About the Book
Red AI: Victories and Warnings From China’s Rise In Artificial Intelligence is the definitive book on one of the most controversial topics of our time. It
dispels the myth and hyperbole surrounding China’s position in the artificial intelligence race against the United States.
It is the first book based on thorough investigations on the Chinese AI industry with intriguing narratives that shed light on China AI for global policy makers, business and technology professionals.
From facial recognition, surveillance, speech recognition, autonomous driving, robotics, AI chips, healthcare, financial services, and other sectors, the book unveils what is really happening behind the scenes in all these areas.
US-China Tech War focuses on China's semiconductor industry, the epicenter of the current US-China tech friction. Many people do not understand that despite decades of Chinese government-led effort to boost its chips industry, China has lagged far behind other countries, demonstrating that sometimes government incentives alone can't spur meaningful technological upgrade.
The book also dispels a number of myths about how China progressed technologically that is popular in the West. The whole-nation model and forced technology transfer shouldn't be counted as important reasons for how China progressed technologically. China's efforts to stimulate home-grown tech will also face challenges that Beijing has encountered in the past.
China's tech tradition and tech DNA have an important influence on China's technology development. The country's strength in tech applications has deep roots. This will also determine how U.S.-China tech rivalry will play out in the future.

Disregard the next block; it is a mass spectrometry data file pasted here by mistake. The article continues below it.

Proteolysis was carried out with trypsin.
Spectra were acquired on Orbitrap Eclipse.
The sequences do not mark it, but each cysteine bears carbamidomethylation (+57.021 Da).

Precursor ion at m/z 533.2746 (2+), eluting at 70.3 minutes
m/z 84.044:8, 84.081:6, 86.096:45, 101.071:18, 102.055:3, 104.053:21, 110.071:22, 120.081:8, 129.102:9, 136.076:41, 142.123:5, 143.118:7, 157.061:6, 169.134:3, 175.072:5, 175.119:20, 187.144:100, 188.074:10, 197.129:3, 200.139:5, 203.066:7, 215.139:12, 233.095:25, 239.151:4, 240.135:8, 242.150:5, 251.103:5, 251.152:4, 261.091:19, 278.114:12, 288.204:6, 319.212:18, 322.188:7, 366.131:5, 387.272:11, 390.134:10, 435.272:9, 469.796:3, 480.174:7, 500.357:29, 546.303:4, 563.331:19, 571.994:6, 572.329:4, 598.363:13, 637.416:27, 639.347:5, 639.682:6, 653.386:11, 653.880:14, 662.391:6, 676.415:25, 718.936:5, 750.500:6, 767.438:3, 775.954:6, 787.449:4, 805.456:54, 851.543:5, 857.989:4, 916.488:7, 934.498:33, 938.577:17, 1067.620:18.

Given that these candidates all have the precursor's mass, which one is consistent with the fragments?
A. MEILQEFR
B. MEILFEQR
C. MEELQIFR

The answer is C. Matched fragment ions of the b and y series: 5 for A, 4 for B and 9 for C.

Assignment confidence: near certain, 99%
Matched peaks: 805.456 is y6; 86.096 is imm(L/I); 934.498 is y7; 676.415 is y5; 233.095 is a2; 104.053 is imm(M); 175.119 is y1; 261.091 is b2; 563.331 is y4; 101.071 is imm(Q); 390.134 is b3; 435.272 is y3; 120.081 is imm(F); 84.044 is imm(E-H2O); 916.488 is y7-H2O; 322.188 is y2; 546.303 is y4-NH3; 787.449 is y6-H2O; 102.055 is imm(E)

Author Nina Xiang, a veteran China-based tech journalist who has tracked the Chinese AI industry for years, interviewed hundreds of people and traveled to dozens of Chinese cities to bring the industry alive with vivid detail. Nina Xiang presents a sweeping overview of an industry that is still largely misunderstood.
Quotes from Red AI:
“Our success in becoming a leading AI company is impossible without the correct leadership of the Party and the strong support of all levels of government.”
Bob Fu, president of Megvii Inc.
“I believe Chinese people...are not that sensitive about privacy. If they can exchange privacy for convenience, they are willing in most cases.”
Robin Li, chairman and CEO of Baidu
"I watched the TV show Transformers everyday, and I had dreams of (making) robots when I was a little boy."
James Zhou, founder of Ubtech Robotics
“Because of its strong government relationships, the company could easily get the most lucrative contracts from the government. Sometimes, when making money is too easy, you lose the opportunity to make money that’s harder to earn.”
An anonymous source
About the Author
Nina Xiang is the founder of China Money Network, a news and data platform tracking China’s smart investments and technology innovation.
After graduating as the valedictorian in high school in China, she went on a distinguished journalism career serving in editorial positions at Bloomberg BusinessWeek, Euromoney Institutional Investor, China Radio International and China Business Network in Beijing, New York, Shanghai, and Hong Kong.
With nearly 15 years of media experience and as an expert on the Chinese venture capital and technology sector, she is an agenda contributor for the World Economic Forum and contributes to foster cross-border technology cooperation.